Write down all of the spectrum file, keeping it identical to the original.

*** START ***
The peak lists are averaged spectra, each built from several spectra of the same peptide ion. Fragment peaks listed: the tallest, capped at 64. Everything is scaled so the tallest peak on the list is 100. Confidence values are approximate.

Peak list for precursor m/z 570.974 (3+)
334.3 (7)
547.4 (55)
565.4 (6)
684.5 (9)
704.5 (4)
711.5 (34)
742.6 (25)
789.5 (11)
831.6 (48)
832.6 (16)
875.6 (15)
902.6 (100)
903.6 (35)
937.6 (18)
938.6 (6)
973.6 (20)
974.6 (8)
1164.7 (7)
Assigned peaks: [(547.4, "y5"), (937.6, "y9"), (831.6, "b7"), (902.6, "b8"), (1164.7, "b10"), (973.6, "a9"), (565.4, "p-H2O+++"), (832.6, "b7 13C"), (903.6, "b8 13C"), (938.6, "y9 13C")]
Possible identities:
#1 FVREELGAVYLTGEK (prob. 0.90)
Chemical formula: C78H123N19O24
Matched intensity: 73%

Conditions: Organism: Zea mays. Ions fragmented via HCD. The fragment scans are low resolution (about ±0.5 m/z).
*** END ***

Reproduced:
The peak lists are averaged spectra, each built from several spectra of the same peptide ion. Fragment peaks listed: the tallest, capped at 64. Everything is scaled so the tallest peak on the list is 100. Confidence values are approximate.

Peak list for precursor m/z 570.974 (3+)
334.3 (7)
547.4 (55)
565.4 (6)
684.5 (9)
704.5 (4)
711.5 (34)
742.6 (25)
789.5 (11)
831.6 (48)
832.6 (16)
875.6 (15)
902.6 (100)
903.6 (35)
937.6 (18)
938.6 (6)
973.6 (20)
974.6 (8)
1164.7 (7)
Assigned peaks: [(547.4, "y5"), (937.6, "y9"), (831.6, "b7"), (902.6, "b8"), (1164.7, "b10"), (973.6, "a9"), (565.4, "p-H2O+++"), (832.6, "b7 13C"), (903.6, "b8 13C"), (938.6, "y9 13C")]
Possible identities:
#1 FVREELGAVYLTGEK (prob. 0.90)
Chemical formula: C78H123N19O24
Matched intensity: 73%

Conditions: Organism: Zea mays. Ions fragmented via HCD. The fragment scans are low resolution (about ±0.5 m/z).